To the strong female from the Stanford rape case who is more brave than I ever could be
You inspire me.
Today I woke up irritable and exhausted. I had a long night before watching the USA men’s soccer team get beat by Colombia. On top of that I had a ton of prep to do for an upcoming camping trip and was looking forward to the cup of Starbucks coffee I would get at the grocery store.
After eating lunch and dreading the clock moving closer to 6 o’clock when I had to go into work I opened Twitter to read some disturbing, and familiar, news. Your rapist, the one who was an All-American swimmer at Stanford, was given a 6 month jail sentence for what he did to you. The headlines all read that the judge argued it would have been a longer sentence, but he didn’t want the punishment to have a “severe impact” on his life.
As I read more and more about the sentencing and the trial I found something even more thought provoking- your letter. The first thing I read was the photo Buzzfeed had chosen to sit at the top of the article:
As an outsider to this case I cannot imagine what it has been like for you. I read testimony after testimony of victims of rape speaking out about their experiences and the pain, both emotional and physical, that comes with what you have gone through. It saddened me that I came across another testimony so soon after reading the “punishment” your rapist received.
I am still sad about your ordeal, but more than that I feel inspired and oddly comforted. I say oddly because the way you spoke, so bravely and honestly, felt as if you were talking directly to me telling me the progression of thoughts and feelings after your rape. Even though I am one of many reaching out to you after the fact it feels like you know me in some ways.
I am the girl who knows not to wear a ponytail when I am out walking by myself at night, to get to my car after work, because it is easier for an attacker to grab me. I also know that holding my car key between my first two fingers can be used as a weapon. I am the girl whose mother told her to always check underneath and in the backseat of my car before I got inside.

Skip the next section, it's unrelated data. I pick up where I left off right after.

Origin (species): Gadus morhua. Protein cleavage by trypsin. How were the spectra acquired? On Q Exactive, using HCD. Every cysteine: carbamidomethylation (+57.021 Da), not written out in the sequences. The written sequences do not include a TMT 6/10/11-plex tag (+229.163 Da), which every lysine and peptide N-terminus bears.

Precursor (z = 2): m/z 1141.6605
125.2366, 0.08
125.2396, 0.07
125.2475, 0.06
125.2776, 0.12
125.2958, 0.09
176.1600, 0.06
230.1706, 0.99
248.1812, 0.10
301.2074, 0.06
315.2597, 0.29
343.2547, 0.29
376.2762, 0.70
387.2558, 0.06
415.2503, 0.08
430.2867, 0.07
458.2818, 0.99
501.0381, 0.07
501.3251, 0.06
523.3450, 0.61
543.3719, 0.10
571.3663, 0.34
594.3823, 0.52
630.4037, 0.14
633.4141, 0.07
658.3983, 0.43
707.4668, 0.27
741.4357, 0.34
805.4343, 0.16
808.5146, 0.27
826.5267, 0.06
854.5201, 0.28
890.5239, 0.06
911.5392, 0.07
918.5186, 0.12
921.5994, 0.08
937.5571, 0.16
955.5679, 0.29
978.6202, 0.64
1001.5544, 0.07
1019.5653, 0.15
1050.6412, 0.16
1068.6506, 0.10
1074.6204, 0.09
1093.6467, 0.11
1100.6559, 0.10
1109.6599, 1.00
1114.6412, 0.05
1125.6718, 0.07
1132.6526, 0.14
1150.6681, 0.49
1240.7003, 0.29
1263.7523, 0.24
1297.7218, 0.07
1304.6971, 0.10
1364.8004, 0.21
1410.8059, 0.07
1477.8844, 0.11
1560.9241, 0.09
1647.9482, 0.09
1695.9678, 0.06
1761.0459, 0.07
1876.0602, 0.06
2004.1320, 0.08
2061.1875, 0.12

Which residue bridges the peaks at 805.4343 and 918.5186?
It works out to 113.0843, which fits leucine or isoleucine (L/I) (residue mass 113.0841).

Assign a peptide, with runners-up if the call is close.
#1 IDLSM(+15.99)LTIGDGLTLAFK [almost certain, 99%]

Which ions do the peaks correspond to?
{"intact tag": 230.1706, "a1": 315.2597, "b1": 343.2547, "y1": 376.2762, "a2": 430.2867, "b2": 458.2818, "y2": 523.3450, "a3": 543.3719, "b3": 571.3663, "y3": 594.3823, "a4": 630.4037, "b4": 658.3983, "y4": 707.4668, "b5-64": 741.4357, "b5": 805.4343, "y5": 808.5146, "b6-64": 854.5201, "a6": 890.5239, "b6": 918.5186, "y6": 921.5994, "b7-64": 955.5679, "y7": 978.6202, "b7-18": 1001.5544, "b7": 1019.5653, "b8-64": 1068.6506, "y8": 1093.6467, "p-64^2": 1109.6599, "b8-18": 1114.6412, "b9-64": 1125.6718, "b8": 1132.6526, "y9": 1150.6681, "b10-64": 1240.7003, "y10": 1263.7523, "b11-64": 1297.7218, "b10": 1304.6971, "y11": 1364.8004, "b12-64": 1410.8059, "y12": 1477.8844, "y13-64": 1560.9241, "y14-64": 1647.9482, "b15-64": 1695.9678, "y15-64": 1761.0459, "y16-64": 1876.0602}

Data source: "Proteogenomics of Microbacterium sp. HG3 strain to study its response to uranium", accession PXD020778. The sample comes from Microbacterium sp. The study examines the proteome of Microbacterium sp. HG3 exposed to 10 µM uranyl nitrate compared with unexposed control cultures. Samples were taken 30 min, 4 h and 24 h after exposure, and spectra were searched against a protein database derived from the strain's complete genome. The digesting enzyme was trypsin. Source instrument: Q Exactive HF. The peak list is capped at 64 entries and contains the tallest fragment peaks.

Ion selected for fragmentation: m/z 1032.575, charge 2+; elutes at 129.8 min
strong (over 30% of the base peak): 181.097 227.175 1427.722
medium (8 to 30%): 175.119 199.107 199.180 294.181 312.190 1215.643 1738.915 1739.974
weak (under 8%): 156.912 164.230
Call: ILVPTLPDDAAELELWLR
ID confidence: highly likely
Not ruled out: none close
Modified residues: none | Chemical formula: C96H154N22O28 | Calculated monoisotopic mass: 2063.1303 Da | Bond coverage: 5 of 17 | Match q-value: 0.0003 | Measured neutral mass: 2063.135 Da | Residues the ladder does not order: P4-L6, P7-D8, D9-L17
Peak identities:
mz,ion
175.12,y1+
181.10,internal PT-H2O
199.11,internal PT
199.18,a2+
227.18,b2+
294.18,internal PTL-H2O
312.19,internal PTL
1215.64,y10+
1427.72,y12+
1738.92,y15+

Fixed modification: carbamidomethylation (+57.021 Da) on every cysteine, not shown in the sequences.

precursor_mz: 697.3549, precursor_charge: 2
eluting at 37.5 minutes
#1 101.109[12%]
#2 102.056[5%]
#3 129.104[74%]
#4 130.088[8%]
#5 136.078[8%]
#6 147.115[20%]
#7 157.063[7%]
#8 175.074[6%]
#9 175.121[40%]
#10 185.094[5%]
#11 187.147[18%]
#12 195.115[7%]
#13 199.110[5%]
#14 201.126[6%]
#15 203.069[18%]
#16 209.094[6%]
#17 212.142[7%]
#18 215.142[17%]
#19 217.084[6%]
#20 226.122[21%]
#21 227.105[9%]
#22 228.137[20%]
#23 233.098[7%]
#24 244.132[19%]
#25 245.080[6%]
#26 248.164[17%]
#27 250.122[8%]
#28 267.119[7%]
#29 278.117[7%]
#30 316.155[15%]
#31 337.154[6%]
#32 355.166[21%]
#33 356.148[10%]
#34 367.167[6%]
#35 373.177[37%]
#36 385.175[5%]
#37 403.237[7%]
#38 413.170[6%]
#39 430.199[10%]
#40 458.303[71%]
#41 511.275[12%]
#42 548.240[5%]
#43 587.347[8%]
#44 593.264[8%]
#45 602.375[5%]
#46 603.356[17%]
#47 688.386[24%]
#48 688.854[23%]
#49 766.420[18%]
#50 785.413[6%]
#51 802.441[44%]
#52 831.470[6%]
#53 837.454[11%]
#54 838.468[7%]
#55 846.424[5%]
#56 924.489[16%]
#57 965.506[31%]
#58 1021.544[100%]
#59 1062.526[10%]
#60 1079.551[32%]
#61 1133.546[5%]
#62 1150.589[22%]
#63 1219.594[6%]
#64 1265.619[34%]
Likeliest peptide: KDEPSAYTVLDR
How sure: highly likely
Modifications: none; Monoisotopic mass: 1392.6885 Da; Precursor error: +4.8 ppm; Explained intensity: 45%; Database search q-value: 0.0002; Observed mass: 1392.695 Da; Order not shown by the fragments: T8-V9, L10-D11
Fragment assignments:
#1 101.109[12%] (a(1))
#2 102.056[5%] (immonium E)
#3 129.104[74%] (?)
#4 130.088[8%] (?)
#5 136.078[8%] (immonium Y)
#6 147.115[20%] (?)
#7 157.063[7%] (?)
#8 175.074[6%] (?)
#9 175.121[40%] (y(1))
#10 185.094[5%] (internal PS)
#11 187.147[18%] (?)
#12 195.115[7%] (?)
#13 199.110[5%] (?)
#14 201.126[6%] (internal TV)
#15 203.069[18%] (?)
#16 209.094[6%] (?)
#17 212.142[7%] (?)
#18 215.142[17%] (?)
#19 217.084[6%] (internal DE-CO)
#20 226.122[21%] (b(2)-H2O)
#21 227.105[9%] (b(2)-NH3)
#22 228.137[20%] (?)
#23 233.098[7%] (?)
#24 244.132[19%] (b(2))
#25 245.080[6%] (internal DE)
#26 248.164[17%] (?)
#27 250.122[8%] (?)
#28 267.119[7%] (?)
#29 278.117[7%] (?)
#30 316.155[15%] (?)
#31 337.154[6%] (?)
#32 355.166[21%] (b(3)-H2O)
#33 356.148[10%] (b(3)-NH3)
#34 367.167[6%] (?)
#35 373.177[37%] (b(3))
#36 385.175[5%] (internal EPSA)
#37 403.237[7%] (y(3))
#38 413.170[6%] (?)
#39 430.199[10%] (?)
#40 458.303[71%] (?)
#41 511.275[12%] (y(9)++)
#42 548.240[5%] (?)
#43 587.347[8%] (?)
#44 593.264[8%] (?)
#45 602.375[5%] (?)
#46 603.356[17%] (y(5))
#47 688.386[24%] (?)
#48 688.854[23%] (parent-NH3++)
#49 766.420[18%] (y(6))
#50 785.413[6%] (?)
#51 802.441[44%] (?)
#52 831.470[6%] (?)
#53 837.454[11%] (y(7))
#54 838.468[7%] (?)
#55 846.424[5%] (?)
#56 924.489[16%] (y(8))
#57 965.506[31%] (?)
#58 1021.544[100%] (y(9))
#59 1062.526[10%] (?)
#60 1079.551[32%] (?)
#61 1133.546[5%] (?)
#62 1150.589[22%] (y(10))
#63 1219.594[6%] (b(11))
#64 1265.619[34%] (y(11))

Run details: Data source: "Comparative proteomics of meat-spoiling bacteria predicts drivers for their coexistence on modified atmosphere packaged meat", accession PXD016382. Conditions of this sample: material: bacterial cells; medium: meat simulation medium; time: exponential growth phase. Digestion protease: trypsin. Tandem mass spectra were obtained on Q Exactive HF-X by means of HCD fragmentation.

I know these things because I live in a society that rewards rapists and criticizes their victims for speaking out. We are told that what we wear, how much we drink, and other aspects of our identity mean we are “asking for it” as if as females we should anticipate being raped.
What I want to say specifically to you is thank you. You were brave enough to sit in front of the person who stole so much from you for so long and openly express what it felt like. Your words were raw and cut deep into every part of my soul. So thank you for being brave, for being honest, for being a voice for so many who do not know how to put into words what they’ve gone through.
And then, at the bottom of the article, after I learned about the graphic details of my own sexual assault, the article listed his swimming times. She was found breathing, unresponsive with her underwear six inches away from her bare stomach curled in fetal position. By the way, he’s really good at swimming. Throw in my mile time if that’s what we’re doing. I’m good at cooking, put that in there, I think the end is where you list your extracurriculars to cancel out all the sickening things that’ve happened.
I have never been raped, sexually assaulted, or catcalled, but I have many friends who have experienced all of these. I have friends who are fighting alongside of you for the justice rapists so rightly deserve. At my own university there are students fighting for their rapists to just own up to their actions.
It’s disgusting and so disheartening as a female to read stories like this everyday, but what makes your story different is you so eloquently have not let it define you. While the pain you experienced is so real and raw you have chosen to be blunt, real, honest, insistent, and above all right.
According to him, the only reason we were on the ground was because I fell down. Note; if a girl falls down help her get back up. If she is too drunk to even walk and falls down, do not mount her, hump her, take off her underwear, and insert your hand inside her vagina.
So, dear strong female that is braver than I could ever be: thank you. My irritability over waking up tired and annoyed over a simple soccer loss is tiny compared to the hurdles you have overcome today and everyday since your rape. I believe you and I am inspired by you. Please keep fighting and allow me to stand alongside of you in this fight.
It gives the message that a stranger can be inside you without proper consent and he will receive less than what has been defined as the minimum sentence.
The original letter in full appears on Buzzfeed HERE. I highly recommend reading it in full and sharing it with everyone you know.